Editor’s Note: This interview in our Feminist Giving IRL series features Catherine Berman, CEO and Co-founder of impact investment platform CNote.
1. What do you wish you had known when you started out in your profession?
Question what others deem impossible.
2. What is your current greatest professional challenge?
Education. We see values-based investing as a game-changer for both investing and creating a more sustainable, equitable world. We spend a lot of time helping investors and donors learn about the measurable difference they can make with their investments without sacrificing returns or operational ease. Many of us grew up learning the only way to support the causes and communities we care about was through grants. That is no longer the case. We see impact investing as an important opportunity to double-down on the causes you care about and a way to authentically represent your values with every dollar; where you spend, where you donate, and where you invest.
3. What inspires you most about your work?
I believe deeply in justice and equality. It’s what drives me to do this work. The ability to level the playing field and ensure that everyone gets a shot at pursuing their dreams and reaching financial independence, regardless of what zip code they were born into, is what keeps me inspired.
4. How does your gender identity inform your work?
I grew up as the only girl in a community of boys. I showed up as an equal throughout my childhood and it wasn’t until junior high that I began to notice the way female students were treated compared to male students. As the years progressed, I became more and more aware of the imbalances around access to opportunity and promotion, as well as the different expectations my gender identity held within society.
Because my foundation was a strong one, I never let the new rules of gender I was confronting deter me. When I think about my work today, it both saddens and infuriates me that women are often treated as second class citizens, despite our proven ability to lead and outperform in nearly every industry. But instead of sadness, I turn to passion. I use that passion to fight the good fight and demand women’s equality, creating things like the Wisdom Fund investment to demonstrate that women are an incredible investment. My passion for equality fuels my work. As one of my favorite quotes states, “She wasn’t looking for a knight, she was looking for a sword.”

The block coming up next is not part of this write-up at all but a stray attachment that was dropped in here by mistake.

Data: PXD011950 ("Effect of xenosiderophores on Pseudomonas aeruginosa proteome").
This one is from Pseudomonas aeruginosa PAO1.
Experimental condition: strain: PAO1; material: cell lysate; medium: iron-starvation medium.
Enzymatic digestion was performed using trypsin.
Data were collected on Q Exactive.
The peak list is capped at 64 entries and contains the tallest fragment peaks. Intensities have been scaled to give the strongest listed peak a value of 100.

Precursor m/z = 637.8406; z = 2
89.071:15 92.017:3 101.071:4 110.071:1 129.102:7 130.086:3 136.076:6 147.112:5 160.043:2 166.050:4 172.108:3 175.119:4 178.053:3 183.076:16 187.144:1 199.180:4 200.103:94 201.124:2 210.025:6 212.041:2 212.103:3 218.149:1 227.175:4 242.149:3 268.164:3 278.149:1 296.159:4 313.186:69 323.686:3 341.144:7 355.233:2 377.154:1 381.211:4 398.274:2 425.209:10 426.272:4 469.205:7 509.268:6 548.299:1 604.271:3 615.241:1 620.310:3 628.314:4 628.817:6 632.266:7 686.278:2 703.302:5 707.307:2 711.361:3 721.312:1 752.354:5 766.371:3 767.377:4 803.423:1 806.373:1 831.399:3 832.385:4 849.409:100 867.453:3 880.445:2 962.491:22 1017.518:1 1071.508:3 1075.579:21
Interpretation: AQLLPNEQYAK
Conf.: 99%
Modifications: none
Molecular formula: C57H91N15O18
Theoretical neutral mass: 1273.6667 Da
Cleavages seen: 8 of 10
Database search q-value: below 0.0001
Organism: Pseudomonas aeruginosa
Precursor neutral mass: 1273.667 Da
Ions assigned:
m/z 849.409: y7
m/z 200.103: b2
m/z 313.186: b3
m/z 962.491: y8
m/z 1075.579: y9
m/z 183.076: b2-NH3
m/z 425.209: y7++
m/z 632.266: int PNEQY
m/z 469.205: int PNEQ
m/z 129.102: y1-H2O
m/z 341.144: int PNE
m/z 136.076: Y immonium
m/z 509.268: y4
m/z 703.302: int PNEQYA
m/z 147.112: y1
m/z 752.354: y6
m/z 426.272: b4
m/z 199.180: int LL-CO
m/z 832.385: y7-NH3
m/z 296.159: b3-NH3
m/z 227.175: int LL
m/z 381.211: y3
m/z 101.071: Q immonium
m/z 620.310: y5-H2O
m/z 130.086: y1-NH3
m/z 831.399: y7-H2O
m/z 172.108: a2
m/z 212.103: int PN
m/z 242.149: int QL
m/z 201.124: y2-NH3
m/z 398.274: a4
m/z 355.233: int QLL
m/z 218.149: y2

5. How can philanthropy support gender equity?
Philanthropy is a remarkable tool that can drive long-term, systemic and catalytic change. Philanthropy steps in as that critical bridge, from the past that we endured to the future that we hope to create. It brings our focus to outcomes and transformation, without the baggage of incrementalism or structural risk aversion that many instruments are fraught with. The flexible and patient nature of philanthropy makes it a tremendous asset for those of us seeking to create deep change in the power dynamic of systems and structures. It is through systemic and structural change that I believe we will see the greatest opportunity for racial and gender equity emerge. Philanthropy is at the forefront of this, leading the way in new thinking, experimentation and action.
6. In the next 10 years, where do you see gender equity movements taking us?
I believe that women can and will change our world for the better. Together, we can move mountains and transform outdated systems that serve the few to new, innovative systems that bring in greater equality, sustainability and connectedness. I believe many of us share this deep desire to see those changes within our lifetime, and I believe when we work together and take action — not just intention — we can catalyze dramatic progress.
More on Catherine Berman:
Catherine Berman is the CEO and Co-founder of CNote, an impact investment platform delivering competitive returns by investing in women, minorities and low-income communities across America. She’s a three-time entrepreneur with experience building scalable businesses. Her last startup grew into a multi-million dollar firm in less than four years.